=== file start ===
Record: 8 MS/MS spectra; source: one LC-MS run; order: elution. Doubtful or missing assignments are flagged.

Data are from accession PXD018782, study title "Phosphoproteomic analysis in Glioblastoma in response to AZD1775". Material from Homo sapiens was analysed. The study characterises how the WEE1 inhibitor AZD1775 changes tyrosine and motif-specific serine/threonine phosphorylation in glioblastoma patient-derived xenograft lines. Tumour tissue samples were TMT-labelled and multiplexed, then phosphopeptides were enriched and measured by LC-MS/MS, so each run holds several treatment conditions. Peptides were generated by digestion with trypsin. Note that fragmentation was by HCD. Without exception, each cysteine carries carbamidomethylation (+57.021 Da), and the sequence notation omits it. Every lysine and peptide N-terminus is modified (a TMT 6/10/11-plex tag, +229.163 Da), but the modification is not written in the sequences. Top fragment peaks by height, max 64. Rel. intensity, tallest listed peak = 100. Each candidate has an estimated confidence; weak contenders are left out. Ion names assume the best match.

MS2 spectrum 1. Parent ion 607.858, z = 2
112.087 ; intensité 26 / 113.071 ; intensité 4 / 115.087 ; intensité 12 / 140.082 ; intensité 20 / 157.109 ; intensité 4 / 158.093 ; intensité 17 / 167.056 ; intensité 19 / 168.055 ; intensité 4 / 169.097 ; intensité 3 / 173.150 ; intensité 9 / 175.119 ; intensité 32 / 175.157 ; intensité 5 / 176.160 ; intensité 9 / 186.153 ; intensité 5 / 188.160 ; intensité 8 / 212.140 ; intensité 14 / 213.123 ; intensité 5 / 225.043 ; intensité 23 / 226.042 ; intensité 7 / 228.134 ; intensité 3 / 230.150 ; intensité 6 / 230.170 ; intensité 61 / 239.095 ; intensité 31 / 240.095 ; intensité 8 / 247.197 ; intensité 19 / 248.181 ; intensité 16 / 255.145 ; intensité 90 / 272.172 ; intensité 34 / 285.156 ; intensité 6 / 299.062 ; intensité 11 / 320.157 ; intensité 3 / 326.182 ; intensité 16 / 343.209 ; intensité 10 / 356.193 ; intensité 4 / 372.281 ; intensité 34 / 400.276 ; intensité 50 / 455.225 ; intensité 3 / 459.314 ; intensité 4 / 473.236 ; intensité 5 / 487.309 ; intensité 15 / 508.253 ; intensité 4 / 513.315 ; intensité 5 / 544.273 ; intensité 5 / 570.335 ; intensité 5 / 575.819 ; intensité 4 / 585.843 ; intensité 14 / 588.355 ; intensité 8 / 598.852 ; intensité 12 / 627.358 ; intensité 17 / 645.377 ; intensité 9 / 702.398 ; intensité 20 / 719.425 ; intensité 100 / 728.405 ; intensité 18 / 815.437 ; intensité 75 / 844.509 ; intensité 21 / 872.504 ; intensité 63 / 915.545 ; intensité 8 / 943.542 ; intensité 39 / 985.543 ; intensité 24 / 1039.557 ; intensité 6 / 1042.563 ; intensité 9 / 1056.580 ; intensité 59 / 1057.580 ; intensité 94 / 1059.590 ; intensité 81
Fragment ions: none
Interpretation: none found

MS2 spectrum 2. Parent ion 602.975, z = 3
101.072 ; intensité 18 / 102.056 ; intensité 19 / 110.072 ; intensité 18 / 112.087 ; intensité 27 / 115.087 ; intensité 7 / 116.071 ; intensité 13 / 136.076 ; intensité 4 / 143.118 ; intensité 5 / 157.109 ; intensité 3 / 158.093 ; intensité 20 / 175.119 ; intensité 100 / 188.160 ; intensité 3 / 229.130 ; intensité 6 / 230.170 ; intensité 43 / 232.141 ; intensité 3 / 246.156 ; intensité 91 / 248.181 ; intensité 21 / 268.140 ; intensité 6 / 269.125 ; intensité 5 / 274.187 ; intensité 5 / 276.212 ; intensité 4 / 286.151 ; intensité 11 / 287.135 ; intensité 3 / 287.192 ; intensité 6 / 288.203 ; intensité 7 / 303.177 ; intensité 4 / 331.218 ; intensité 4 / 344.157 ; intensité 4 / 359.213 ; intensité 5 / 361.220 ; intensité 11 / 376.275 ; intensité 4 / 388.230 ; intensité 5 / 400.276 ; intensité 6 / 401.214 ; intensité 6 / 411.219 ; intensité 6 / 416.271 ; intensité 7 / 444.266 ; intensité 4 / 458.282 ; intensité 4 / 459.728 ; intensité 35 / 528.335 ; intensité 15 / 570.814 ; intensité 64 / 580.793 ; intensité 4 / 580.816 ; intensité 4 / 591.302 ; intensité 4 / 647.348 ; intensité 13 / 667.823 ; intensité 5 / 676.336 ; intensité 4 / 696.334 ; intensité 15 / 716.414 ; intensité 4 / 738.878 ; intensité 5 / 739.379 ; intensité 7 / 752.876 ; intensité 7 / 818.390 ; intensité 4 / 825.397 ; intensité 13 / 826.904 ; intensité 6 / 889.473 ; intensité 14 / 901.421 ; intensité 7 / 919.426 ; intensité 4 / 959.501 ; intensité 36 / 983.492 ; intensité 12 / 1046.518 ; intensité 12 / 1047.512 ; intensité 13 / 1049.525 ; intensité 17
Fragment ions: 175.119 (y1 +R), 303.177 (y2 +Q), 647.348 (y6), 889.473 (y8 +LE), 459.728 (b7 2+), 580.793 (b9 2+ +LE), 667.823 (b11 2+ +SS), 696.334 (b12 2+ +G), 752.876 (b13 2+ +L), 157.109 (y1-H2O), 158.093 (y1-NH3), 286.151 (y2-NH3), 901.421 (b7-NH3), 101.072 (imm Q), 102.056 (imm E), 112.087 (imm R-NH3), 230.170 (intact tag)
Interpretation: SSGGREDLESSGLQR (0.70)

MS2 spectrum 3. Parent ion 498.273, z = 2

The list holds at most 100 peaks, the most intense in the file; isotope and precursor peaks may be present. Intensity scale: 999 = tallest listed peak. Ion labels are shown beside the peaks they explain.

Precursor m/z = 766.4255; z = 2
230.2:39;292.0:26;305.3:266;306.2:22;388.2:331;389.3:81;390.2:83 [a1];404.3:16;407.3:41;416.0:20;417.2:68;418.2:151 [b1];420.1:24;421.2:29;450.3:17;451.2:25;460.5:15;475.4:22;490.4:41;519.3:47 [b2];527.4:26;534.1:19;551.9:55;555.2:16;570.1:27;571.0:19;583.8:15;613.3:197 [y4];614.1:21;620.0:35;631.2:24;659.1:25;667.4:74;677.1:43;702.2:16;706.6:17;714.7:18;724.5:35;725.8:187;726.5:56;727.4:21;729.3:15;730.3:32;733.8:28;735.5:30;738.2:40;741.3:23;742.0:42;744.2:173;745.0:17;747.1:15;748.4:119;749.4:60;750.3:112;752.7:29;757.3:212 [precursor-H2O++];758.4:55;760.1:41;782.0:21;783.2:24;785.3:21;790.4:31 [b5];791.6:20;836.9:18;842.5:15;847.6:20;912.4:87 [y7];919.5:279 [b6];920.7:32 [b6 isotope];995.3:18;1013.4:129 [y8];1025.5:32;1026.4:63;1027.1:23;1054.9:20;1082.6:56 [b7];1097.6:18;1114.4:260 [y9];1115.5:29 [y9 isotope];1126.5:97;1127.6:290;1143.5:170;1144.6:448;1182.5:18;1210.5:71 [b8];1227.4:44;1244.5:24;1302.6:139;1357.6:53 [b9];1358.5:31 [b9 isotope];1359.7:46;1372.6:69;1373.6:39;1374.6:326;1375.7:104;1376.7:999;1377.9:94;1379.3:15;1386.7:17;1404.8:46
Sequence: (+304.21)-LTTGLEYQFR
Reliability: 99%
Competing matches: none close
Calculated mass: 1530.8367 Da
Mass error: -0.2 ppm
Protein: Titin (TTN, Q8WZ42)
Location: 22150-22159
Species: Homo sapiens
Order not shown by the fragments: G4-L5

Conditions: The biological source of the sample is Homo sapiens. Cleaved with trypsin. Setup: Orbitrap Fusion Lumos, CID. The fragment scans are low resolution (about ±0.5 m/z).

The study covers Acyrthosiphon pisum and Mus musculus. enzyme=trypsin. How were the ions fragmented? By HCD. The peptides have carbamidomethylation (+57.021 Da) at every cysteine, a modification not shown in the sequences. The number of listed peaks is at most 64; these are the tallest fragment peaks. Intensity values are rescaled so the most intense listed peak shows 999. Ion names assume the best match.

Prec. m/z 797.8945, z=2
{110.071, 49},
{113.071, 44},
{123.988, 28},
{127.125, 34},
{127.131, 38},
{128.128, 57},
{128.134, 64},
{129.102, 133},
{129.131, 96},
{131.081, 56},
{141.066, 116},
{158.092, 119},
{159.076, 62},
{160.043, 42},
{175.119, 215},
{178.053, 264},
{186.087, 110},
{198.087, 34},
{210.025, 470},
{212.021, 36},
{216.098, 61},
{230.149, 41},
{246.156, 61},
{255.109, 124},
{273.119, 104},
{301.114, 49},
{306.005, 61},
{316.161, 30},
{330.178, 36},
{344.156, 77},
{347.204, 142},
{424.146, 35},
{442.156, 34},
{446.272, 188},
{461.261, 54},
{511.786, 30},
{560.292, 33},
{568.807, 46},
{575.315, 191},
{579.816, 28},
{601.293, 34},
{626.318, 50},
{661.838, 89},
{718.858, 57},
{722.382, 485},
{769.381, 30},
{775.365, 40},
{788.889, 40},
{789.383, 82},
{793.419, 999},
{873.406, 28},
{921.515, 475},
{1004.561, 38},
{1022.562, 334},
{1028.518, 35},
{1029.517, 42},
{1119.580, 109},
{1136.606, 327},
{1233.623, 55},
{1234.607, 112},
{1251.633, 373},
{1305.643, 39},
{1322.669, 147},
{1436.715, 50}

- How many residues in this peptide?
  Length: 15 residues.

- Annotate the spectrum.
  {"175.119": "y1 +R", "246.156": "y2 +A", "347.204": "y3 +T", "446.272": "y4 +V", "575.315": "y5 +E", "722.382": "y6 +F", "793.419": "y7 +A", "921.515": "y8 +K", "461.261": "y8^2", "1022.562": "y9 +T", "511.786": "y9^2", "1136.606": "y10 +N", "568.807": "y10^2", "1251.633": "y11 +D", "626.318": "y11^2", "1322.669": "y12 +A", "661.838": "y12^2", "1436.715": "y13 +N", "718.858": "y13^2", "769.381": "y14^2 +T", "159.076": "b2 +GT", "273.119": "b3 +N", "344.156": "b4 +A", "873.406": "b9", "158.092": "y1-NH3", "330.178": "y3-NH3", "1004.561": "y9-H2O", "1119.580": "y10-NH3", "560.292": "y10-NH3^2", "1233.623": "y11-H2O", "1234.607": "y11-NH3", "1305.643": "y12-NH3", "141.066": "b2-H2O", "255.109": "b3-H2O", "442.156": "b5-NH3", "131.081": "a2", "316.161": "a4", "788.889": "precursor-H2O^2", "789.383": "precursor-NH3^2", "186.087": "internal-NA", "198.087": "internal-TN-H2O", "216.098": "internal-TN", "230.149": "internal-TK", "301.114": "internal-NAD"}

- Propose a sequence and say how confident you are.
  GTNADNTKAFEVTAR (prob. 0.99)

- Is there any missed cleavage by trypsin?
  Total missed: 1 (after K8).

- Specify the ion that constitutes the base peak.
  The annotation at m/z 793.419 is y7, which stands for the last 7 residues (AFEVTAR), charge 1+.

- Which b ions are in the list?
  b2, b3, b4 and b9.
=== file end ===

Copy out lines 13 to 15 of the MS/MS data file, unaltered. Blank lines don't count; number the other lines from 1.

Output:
Precursor m/z = 766.4255; z = 2
230.2:39;292.0:26;305.3:266;306.2:22;388.2:331;389.3:81;390.2:83 [a1];404.3:16;407.3:41;416.0:20;417.2:68;418.2:151 [b1];420.1:24;421.2:29;450.3:17;451.2:25;460.5:15;475.4:22;490.4:41;519.3:47 [b2];527.4:26;534.1:19;551.9:55;555.2:16;570.1:27;571.0:19;583.8:15;613.3:197 [y4];614.1:21;620.0:35;631.2:24;659.1:25;667.4:74;677.1:43;702.2:16;706.6:17;714.7:18;724.5:35;725.8:187;726.5:56;727.4:21;729.3:15;730.3:32;733.8:28;735.5:30;738.2:40;741.3:23;742.0:42;744.2:173;745.0:17;747.1:15;748.4:119;749.4:60;750.3:112;752.7:29;757.3:212 [precursor-H2O++];758.4:55;760.1:41;782.0:21;783.2:24;785.3:21;790.4:31 [b5];791.6:20;836.9:18;842.5:15;847.6:20;912.4:87 [y7];919.5:279 [b6];920.7:32 [b6 isotope];995.3:18;1013.4:129 [y8];1025.5:32;1026.4:63;1027.1:23;1054.9:20;1082.6:56 [b7];1097.6:18;1114.4:260 [y9];1115.5:29 [y9 isotope];1126.5:97;1127.6:290;1143.5:170;1144.6:448;1182.5:18;1210.5:71 [b8];1227.4:44;1244.5:24;1302.6:139;1357.6:53 [b9];1358.5:31 [b9 isotope];1359.7:46;1372.6:69;1373.6:39;1374.6:326;1375.7:104;1376.7:999;1377.9:94;1379.3:15;1386.7:17;1404.8:46
Sequence: (+304.21)-LTTGLEYQFR